OK. So I agree with all the sentiments expressed here. However, I feel the need to add a note about the “Modern Love” section of the Times – from what I understand from freelance writers, its a section of the times in which writers specifically apply for. Each week it features a different writer who has specifically submitted an article or essay to be featured in “Modern Love” OR they are approached and asked to submit an essay and the writer crafts one for the specific purpose of running in that column. The Modern Love article is always often about difficult issues that fall loosely around the subject of ideas of love and sexuality in our society. I’ve often found the writers feature to be incredibly insightful and many of the essays to be touching, beautiful, sad and sometimes angry. Years ago, Ayelet Waldman wrote one of the BEST ever “Modern Love” essays and caught hell for honestly discussing how she was not “in love” with her babies like other mothers seemed to be.

    This particular essay made me angry for many of the same reasons that it angered you, I can’t believe there was no mention of the word rape.

    However, the Times isn’t at fault for “style” aspect or the heading of “Modern Love”. This writer had to have specifically intended for her essay to appear here. And that is her right, to express her mixed feelings about a past event that maybe had impact in her life/modern view of sexuality and love. I think the theme can be relevant.

    The Style section of the times is actually about Lifestyles, not fashion. (I think it may have even used to be called “Lifestyles”. I cringe at the association of “Rape” with “Style” as well, but as a regular reader of the Times and specifically that column… its taking it out of context to be so upset with the Times. They didn’t do that.

    I’m conflicted about whether or not it was appropriate to accept this essay in this section. I’m not sure I would agree with them seeing the essay and feeling like it had a place in the conversation and then saying “no.. its too controversial” or telling a survivor which words she needed to use to make it appropriate to print.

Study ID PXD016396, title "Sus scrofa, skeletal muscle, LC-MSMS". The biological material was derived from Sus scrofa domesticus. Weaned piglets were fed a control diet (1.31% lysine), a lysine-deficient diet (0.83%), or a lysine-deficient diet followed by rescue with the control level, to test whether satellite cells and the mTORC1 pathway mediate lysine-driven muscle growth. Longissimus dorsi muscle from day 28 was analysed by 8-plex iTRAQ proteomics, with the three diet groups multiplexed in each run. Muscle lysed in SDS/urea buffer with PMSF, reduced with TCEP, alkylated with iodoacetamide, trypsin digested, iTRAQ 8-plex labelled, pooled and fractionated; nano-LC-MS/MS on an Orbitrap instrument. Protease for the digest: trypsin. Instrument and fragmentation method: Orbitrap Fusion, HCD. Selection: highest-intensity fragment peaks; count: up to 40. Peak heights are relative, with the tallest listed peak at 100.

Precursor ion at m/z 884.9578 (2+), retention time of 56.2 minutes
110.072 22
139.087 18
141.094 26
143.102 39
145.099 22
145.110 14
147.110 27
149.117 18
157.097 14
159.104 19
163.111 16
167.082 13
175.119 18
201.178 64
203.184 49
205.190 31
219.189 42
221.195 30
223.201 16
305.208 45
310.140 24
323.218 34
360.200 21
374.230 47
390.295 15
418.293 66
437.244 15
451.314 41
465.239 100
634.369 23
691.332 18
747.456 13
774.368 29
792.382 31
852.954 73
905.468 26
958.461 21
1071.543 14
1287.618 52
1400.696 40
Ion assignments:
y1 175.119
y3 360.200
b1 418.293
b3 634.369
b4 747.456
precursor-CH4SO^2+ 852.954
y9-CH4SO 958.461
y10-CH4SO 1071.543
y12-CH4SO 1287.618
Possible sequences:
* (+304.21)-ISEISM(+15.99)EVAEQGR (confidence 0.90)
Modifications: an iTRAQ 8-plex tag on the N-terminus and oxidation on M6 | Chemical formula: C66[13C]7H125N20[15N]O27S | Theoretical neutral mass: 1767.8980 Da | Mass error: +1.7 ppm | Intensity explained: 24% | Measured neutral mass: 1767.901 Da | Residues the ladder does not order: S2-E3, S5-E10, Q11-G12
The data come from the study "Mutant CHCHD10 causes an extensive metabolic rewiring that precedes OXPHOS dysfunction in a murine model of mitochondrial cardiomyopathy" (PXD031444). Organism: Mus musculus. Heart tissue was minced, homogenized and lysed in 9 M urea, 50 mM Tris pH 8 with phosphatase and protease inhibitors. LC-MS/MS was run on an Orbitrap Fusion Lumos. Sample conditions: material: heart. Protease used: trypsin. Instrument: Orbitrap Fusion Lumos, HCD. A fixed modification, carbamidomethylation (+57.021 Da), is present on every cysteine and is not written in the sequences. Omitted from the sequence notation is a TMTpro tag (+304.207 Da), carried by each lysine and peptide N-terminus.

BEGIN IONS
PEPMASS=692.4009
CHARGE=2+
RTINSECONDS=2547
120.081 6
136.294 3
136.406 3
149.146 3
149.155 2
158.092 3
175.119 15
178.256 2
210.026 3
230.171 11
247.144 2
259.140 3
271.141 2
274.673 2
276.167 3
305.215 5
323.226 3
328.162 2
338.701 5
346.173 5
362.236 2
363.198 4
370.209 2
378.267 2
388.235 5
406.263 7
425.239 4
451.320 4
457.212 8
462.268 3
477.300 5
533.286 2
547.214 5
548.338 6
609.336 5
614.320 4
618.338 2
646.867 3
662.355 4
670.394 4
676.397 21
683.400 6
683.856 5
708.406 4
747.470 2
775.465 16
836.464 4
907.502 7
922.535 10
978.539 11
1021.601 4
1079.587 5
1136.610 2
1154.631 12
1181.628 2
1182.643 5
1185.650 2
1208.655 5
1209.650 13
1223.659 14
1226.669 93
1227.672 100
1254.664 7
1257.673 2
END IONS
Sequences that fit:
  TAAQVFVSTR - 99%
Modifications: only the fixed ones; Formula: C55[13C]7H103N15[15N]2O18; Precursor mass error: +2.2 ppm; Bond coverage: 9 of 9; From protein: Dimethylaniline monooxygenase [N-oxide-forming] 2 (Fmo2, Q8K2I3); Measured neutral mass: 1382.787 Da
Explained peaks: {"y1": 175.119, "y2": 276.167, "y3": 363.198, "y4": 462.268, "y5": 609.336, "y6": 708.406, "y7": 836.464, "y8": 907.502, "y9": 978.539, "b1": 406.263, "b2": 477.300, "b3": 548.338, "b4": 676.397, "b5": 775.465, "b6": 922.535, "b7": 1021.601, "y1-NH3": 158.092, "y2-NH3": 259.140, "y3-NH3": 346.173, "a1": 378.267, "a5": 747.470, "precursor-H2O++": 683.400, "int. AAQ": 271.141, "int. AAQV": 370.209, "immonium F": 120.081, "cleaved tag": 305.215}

I think ultimately the article is about how the women in the situation really betrayed and hurt her in the long run, in a way that was as psychologically violent as the rape. I think she conveys it appropriately, using words like “criminal” and “victimized” and “violence” and “crisis” – and yes, I believe its important to call it what it was, a rape. Absolutely.

    However… in this case, the point she was making was that the actions of the sorority sisters were on par with the violence. The relationships she is talking about, are not about the men or the rape, its about the betrayal of the women. And how women perpetuate these stereotypes, this shame, this cruelty. I think thats a very harrowing and valid point. That women can be rape apologists and worse is something we don’t hear NEARLY enough about.

    And I’m not trying at all to blame women for the problem, I don’t believe they are on par in a larger sense with the violence of the larger patriarchy and rapists and a male-dominated system that does this and condones it and blames victims etc.

    All the female rape apologists in the world are not causing this problem and I know that.

    But there is a culture of women in America, specifically, that is negative and bullshit and all tied up with their oppression and women do choose to perpetuate it. Women who know better. I think this essay attempts to explore that and how dangerous that is in a personal, honest way. I think there is room for her conflict and what she calls it (even if she doesn’t say rape), in the conversation. I just wish it could be a conversation where someone says to her “please, for your sake and others… call it what it is…”

    I guess I would say I have mixed feelings about this article.

  6. bonnie

    oh, and a short p.s. to my very very long comment – you are not being overemotional at all.. I think your reaction is totally valid.

    My comment was just to shed light on what I understand the protocol of that particular NYTimes column to be and my mixed feelings.

    But I do, very much, understand your emotional reaction.